Growing Pinks for Cottage Gardens

Pinks are ‘divine flowers’ that can be planted in late April / May or October and produce a continuous supply of flowers suitable for cutting or exhibiting. They are perennials that are at their best for 2-3 summers. Scent, colour and uniformity are just 3 reasons for growing Pinks or other varieties of Dianthus.

Cultivation of Pinks
Pinks are completely trouble free if planted in a sunny position, in free draining soil. (asking for trouble there)
Occasionally water like any other garden plant and dead head after flowering.
Pinks bloom from early spring until the first frosts.
Hardy Pinks don’t mind the cold, so no need to lift them over the cold winter months.
Pinks will be a talking point in winter due to their silver/grey leaves .
Each spring tidy up around the plants and work in a fertilizer like Growmore, dried blood or Superphosphate

Tips and Ideas for Good Pinks.
Try growing Pinks in containers or growbags which can be placed in a sheltered sunny spot in your garden. It saves weeding and makes feeding and watering easier.
Grow a range of varieties with long stems and good colour. Pinks flower all summer but have 3-4 flushes of flower so with a mix of varieties there should always be some available for cutting.
Take softwood cuttings in spring or allow plants to self seed.
The perennial double flowering Carnation, Dianthus Caryophyllus needs more care to get button hole quality flowers but there are 100’s of Dianthus species to grow.
No need to mulch or disbud Pinks

Indian Pink

Varieties Recommended by The British National Carnation and Pinks Society.

‘Freckles, a Camellia Rose, flecked and spotted scarlet. Double blooms and highly scented. One of the C.H. Fielder’s Imperial Pinks. This Pink is one of the very best to grow. Supplied from Hayward’s Carnations and Pinks on telephone 01243 576700
Widecombe Fair, raised in 1974 a Pinkish/Cream with a hint of Yellow. Double blooms and scented. A flower favoured by florists to use in bridal bouquets as it blends so well with other pastel blooms. A real discussion point. Supplied by Allwoods on telephone 01273 844229
Devon Wizard, raised in, Devon in 1987 a Reddish/Purple bloom on stout stems. Double blooms and clove scented. Another winner from the Whetman stable and a real eye catcher. Supplied by Whetman’s on telephone 01626 863328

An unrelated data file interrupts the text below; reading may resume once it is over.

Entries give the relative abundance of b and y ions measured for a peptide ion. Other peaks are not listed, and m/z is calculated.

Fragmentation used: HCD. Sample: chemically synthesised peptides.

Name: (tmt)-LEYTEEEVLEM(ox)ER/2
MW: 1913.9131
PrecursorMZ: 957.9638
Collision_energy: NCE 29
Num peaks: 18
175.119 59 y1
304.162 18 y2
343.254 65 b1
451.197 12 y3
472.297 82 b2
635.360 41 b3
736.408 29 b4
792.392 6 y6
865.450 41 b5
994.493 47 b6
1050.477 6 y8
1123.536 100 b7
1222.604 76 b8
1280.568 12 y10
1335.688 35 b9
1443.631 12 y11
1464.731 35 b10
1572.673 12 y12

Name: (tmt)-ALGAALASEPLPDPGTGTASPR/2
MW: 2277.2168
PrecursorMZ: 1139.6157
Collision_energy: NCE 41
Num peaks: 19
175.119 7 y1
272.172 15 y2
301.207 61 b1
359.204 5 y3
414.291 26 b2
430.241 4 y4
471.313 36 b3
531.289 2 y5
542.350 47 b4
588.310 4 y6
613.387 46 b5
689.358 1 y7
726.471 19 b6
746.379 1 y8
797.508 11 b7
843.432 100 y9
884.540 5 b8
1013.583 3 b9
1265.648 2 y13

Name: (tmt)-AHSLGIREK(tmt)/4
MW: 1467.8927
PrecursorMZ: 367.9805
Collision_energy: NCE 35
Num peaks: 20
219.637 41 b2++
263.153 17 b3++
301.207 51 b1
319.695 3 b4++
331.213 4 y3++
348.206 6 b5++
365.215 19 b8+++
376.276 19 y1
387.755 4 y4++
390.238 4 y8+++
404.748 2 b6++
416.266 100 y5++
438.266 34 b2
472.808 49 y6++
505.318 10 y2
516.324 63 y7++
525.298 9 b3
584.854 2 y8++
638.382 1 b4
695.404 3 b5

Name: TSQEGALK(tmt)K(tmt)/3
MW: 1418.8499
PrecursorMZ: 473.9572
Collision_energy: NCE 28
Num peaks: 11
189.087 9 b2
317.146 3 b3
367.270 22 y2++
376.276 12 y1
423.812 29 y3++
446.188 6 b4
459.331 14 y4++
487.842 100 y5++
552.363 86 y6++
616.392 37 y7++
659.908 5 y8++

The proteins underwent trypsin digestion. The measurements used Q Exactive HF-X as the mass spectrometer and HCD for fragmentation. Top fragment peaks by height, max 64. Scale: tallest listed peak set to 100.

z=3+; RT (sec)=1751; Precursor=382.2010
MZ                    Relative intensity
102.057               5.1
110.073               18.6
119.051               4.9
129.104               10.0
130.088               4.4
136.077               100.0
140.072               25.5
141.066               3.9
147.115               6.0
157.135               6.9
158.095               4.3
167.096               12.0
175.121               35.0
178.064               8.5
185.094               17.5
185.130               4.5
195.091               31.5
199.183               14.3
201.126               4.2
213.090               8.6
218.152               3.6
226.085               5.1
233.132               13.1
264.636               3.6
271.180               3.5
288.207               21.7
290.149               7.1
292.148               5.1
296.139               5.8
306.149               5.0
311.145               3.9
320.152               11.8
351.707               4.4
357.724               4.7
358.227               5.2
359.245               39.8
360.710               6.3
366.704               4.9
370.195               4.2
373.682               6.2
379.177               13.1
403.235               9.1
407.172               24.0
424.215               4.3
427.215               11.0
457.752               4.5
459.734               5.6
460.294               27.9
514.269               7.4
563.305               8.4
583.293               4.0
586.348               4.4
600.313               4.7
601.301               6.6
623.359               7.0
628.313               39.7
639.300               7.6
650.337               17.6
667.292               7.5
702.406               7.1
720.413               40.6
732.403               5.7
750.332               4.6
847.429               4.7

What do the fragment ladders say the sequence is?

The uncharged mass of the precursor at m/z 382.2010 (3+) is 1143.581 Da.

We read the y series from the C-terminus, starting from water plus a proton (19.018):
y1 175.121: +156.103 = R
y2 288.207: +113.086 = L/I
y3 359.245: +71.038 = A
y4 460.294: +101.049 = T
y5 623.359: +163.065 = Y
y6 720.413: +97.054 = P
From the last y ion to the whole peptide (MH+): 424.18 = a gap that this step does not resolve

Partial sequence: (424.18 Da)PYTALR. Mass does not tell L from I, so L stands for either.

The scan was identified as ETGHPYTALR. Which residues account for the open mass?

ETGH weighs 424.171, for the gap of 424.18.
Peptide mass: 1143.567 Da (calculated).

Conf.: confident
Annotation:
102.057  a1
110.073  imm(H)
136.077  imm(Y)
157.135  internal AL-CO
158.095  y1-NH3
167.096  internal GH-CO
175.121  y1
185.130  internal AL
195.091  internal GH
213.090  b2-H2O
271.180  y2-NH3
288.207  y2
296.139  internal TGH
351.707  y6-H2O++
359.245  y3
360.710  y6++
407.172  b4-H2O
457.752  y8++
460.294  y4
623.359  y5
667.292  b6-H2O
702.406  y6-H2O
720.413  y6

Sam Barlow, raised in the 19th century, a White ground with zoned Purple Double blooms. A very pretty flower that has truly stood the test of time. Supplied by Southview Nurseries on telephone 0118 9732206
Laced Hero, raised in 1947, White ground, laced Purple, zoned black. Double blooms. One of the best laced varieties around. Supplied by Kingstone Cottage Nursery on telephone 01989 565267’

Photo credit flickr pizzodisevo

credit ndrwfgg

pink-pink


Pinks are perfectly hardy growing their best in a neutral to alkaline well drained garden soil. Once planted they can remain in their planted position for several years hence there popularity in a cottage garden. The colour range is enormous, ranging from deep red right the way through the shades of pink, orange, and on to white. Not forgetting all the bi-colours and laced varieties. Pinks will provide a waft of that heady clove cinnamon scent every time you pass it.

Cultivation Tips

All Pinks prefer an open sunny situation so avoid planting too close to other plants where air movement might be restricted.
Feed and water at the base not over the leaves. Pinks do not like to be too wet.
Pinks will grow and flower their best if fed regularly during the growing season with a rose or tomato 4:4:8 fertiliser. This is particularly important after the first flush of blooms has finished in order to encourage them to flower again. Start them off with some blood fish and bone when planting.
Deadhead when the main stem has finished flowering pick or cut off the stem at the base of the plant in order to keep the plant tidy and to encourage repeat flowering.
Hardy Pinks don’t mind the cold. The silver grey leaves last through winter and bring you the promise that spring growth is just around the corner.

Varieties Worth Growing

orange-pink

Doris with its light pink ground and a zoned red eye.
Mrs Sinkins a clear white self colour, A word of warning on this variety. It only flowers once per season and then only for a month or so, but still worth growing for its outstanding perfume.
Or Grans Favourite with its white background with pink lacing,
Cranmere Pool AGM is one I am growing at the moment with a clean white outer and a dark maroon centre.
I have just bought cuttings of Haytor Rock and Laced Monarch and was advised to grow then on quite dry.
The Alpine varieties that look so good include Whatfield Can-Can, Mendelsham Minx and Waithmans Beauty
Varieties and Colours to Grow

    • Doris pink with a red inner
    • Gran’s Favourite white with rings of purple.
    • Devon Cream yellow. (many good Pinks come from Devon)
    • Devon Dove white
    • Carmine Letticia Wyatt
    • Arctic Fire a dwarf pink 6″ tall for rockeries.

Propagate from cuttings selecting healthy non-flowering shoots in July/August and insert in a pot of seed compost. Water in well, cover with a polythene bag or mist regularly for the first couple of weeks. Place on a windowsill out of direct sunshine and wait for approximately four weeks, checking from time to time that they have not dried out. When rooted, pot on into 3inch pots.

 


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